Like a lot of guys suffering from hair loss, you’ve probably looked for some natural solutions to your problem. While there are lifestyle changes you can make to stop your hair loss, there aren’t many naturally occurring foods or chemicals that will put hair back on your head.
Saw palmetto may be the exception. What is this strange plant, and will it bring back your youthful head of hair?
What is Saw Palmetto?
Saw palmetto (Serenoa repens or Sabal serrulata) is one of the most commonly consumed supplements. It comes from the berries of a plant found in the Caribbean and in a few places in the southeastern United States (mostly Florida and Georgia). The plant can grow up to 10 feet high in the right climate. It has white flowers and yellow berries that turn black when the plant is ripe.
Indigenous populations have used saw palmetto for centuries for food and medicinal purposes. Its active ingredients include fatty acids, plant sterols and sugars. You can get it as capsules, oil, pills, dried berries, or liquid form. You can steep it into a tea made from the berries, but it’s unlikely to be effective because the active compounds are not soluble in water.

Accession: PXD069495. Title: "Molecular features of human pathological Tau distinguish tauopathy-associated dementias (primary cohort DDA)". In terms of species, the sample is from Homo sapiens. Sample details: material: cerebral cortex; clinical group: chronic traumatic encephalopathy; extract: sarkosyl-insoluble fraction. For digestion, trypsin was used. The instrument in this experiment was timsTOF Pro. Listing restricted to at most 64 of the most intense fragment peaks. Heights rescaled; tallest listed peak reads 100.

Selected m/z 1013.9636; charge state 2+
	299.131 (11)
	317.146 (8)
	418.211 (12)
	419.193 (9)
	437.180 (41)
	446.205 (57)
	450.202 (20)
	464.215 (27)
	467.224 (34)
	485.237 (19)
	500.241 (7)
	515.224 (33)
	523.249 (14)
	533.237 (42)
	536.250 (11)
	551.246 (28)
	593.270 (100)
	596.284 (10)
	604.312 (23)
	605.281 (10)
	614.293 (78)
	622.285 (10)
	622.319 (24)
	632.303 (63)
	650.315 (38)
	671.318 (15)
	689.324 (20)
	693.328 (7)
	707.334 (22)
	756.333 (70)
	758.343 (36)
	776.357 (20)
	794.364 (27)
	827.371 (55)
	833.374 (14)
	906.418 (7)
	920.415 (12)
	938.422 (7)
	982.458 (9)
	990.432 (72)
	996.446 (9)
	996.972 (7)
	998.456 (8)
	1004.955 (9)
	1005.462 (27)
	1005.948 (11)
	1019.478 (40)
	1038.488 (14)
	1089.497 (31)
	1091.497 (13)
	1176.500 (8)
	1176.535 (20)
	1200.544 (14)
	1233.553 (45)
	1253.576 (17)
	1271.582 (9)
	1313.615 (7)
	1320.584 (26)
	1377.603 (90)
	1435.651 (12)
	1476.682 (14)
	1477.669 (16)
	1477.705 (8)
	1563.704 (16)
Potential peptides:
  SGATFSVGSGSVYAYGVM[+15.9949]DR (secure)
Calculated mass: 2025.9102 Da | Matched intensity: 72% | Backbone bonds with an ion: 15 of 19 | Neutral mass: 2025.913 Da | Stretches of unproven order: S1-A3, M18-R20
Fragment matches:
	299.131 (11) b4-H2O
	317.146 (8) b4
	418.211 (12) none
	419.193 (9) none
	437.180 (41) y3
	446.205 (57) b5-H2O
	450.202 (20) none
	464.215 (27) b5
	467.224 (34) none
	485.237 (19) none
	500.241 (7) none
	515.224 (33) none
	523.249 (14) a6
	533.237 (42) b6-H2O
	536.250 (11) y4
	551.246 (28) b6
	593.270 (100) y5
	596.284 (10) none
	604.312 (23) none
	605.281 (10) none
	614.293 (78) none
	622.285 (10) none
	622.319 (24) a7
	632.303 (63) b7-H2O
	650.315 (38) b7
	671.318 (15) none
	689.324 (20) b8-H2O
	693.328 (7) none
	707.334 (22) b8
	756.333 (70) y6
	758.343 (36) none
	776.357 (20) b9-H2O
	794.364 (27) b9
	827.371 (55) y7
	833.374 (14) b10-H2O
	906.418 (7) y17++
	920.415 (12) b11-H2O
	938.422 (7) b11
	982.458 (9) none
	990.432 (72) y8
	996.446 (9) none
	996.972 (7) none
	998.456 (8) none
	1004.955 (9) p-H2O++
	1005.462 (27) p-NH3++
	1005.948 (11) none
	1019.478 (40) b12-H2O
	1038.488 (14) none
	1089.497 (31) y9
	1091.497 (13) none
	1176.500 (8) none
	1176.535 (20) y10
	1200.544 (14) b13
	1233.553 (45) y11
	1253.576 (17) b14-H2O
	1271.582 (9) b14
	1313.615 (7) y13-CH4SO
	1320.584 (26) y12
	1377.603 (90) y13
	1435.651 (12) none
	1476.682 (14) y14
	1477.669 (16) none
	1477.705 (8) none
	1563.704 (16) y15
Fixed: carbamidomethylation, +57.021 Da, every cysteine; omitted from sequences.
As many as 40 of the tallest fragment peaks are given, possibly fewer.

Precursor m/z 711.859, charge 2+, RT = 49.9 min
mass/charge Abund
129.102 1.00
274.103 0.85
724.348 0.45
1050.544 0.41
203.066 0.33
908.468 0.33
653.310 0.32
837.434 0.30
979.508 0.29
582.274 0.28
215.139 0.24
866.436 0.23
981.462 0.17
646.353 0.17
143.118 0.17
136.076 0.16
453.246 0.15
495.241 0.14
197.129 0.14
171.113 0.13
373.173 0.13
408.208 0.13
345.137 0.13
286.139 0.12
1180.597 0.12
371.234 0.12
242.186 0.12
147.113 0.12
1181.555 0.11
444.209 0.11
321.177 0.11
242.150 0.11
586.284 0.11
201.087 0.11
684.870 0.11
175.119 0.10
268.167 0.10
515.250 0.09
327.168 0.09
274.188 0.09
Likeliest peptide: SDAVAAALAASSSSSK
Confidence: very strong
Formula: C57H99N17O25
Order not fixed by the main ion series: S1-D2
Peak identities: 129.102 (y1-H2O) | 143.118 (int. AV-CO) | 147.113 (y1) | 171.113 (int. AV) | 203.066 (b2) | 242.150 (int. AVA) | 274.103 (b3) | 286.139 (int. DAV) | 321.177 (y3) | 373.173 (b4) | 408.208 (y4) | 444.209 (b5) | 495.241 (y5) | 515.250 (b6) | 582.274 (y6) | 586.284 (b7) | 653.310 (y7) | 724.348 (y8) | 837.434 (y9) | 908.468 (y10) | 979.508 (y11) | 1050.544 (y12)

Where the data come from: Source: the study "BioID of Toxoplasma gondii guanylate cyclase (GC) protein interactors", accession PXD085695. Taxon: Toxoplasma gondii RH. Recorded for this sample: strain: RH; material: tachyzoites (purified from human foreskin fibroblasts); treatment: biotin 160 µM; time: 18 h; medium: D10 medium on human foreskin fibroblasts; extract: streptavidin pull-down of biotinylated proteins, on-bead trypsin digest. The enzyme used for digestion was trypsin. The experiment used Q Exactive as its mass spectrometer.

In the early 1900s, men took saw palmetto to fight urinary tract infections, boost their libido, and even increase sperm production, though there’s no clinical data that it does any of those things.
Saw Palmetto for Hair Loss
Scientists believe that saw palmetto is a 5-alpha reductase inhibitor that blocks the conversion of testosterone into dihydrotestosterone (DHT), similar to finasteride.
DHT is the primary cause of hair loss. It binds to the receptor sites on your hair follicles, choking them off from blood and nutrients. Over time, so much DHT binds to the follicles that they can’t produce a hair shaft at all. The existing hair loses support from the follicle and withers away. By limiting the amount of DHT in your body, your hair follicles have a better chance to survive and continue producing hair.
Since there’s no debate that finasteride inhibits DHT and improves your hair, the assumption is that saw palmetto does the same.
Many guys turn to saw palmetto for its hair loss properties because it’s natural and inexpensive. It doesn’t require a complex procedure like a hair transplant. You can also buy it in a store without the embarrassing fear that you’ll run into someone in the checkout aisle.
(By the way, that fear of purchasing hair loss treatments in a brick-and-mortar store is one of the primary reasons we created Hairmop. We give guys the chance to treat their hair loss discreetly.)